1. Tours booked on-location are less expensive than tours booked on travel sites
Unlike visiting a large city (which are generally walkable) when you visit the Atacama Desert you WILL need to choose between booking a rental jeep or taking small group tours. Although it can be tempting to book everything ahead- tours in San Pedro de Atacama (and most popular tourist spots in the world) are usually discounted when booked on location.
In really popular locations with a lot of obviously scammy tours (like San Pedro de Atacama) start by checking online for the best-reviewed tour companies and then stop by their office on day 1 of your trip. Usually, the locally booked tour is 15-20% cheaper than the online sites (but in Patagonia my Torres del Paine tour book through my hotel’s front desk was the exact tour sold online for more than double what I paid!)
2. Although there are many tour operators, many of the tours are identical
There’s actually not a lot of variation in tours. On the plus side, this makes it easier to compare tour operators. On the downside, many of the tours leave the town at the same time and arrive at major points of interest simultaneously- creating huge groups of people all vying for the same perfectly Instagram-able photo angle. As an example, a tour titled, “Sunset in the Valley of the Moon,” which was promised to be a surreal and otherworldly experience, was mostly remarkable for the literally hundreds of amateur models crowded onto one rocky ridge. Avoid this by getting a custom tour for your group, renting a jeep, finding a private guide, or by asking around at tour companies until you find unique tours.
3. Be Prepared to get Altitude Sickness
Altitude sickness affects individuals randomly, without regard to age or fitness level. Lots of travelers will assure you that you’ll “probably” be okay in the Atacama Desert and that if you feel ill you can make tea from the widely available coca leaves (which are often offered freely with hotel rooms and hostel lobby hospitality). The truth is, by the time you begin to feel the effects of altitude sickness, fluid is already collecting on your brain and lungs. While coca leaves can help the symptoms (while tricking you into a headache-coca leaf, headache-cocoa leaf cycle) there’s a readily available prescription that’s easy and cheap to get in the USA prior to your trip and can prevent the onset of symptoms in the first place.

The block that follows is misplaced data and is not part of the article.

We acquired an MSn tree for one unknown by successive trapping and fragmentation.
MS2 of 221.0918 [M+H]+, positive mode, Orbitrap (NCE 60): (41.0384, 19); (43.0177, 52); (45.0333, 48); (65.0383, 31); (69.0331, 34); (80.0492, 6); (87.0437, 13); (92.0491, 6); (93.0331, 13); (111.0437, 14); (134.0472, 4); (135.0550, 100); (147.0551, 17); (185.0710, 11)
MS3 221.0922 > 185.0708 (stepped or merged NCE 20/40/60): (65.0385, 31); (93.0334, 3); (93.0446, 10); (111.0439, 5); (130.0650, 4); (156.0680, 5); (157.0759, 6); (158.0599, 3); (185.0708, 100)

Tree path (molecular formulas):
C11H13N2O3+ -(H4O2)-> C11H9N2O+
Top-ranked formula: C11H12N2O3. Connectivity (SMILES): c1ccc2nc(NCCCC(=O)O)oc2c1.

Diamox (generic name: Acetazolamide) is both a preventative and a treatment to have on hand in case severe symptoms hit. If you’re planning on visiting the Atacama Desert, mention it to your doctor or just use your clinic’s online messaging system to request a prescription for altitude sickness preventative. It’s a cheap way to make sure altitude sickness doesn’t ruin your trip. (Seriously, the tea may work for you, but it’s much easier to prevent symptoms before they start with a 1x a day tablet)
4. Drink more water than you can imagine drinking- and get moisture anywhere you can.
It goes without saying that in this, one of the driest places on earth, you need to drink lots and LOTS of water, but you may find yourself dehydrating even with your best efforts.
- Chug 8oz glasses of water lined up like shots morning, noon, and night.
- Use body lotion day and night
- When showering, use conditioner all over your body to help dry skin.
- Keep alcoholic drinks to a minimum during this leg of your trip.
- Bring extra contact solution if you wear contacts.
5. Expect strange things to happen to your body.
Creatures that thrive in the Atacama have had generations- sometimes millennia- to adapt to the environment. Your brief stay is very likely to wreak havoc on your body despite how well you prevent altitude sickness or dehydration.
If you usually stay places with shared bathroom, you might want to upgrade to a private bathroom in San Pedro De Atacama. The initial adjustment to altitude causes water retention, and when your body beings to acclimate you’ll need to pee very frequently. To compensate for this need to pee, and the fact that many of the tours do not include stops for restrooms, you’ll be tempted to limit water intake- which can be a recipe for really unpleasant digestive issues. All in all, it’s more-than-nice to have access to a private bath in San Pedro.
Artist, digital nomad, and highly sensitive person, Lynli started traveling full time as a digital nomad in 2018. Writer and Illustrator by day, remote-destination explorer by other-days, Lynli is passionate about pushing the boundaries of her own comfort zone, exploring the world as a female, fat, one-bag traveler, and journalling it all on WanderBig.com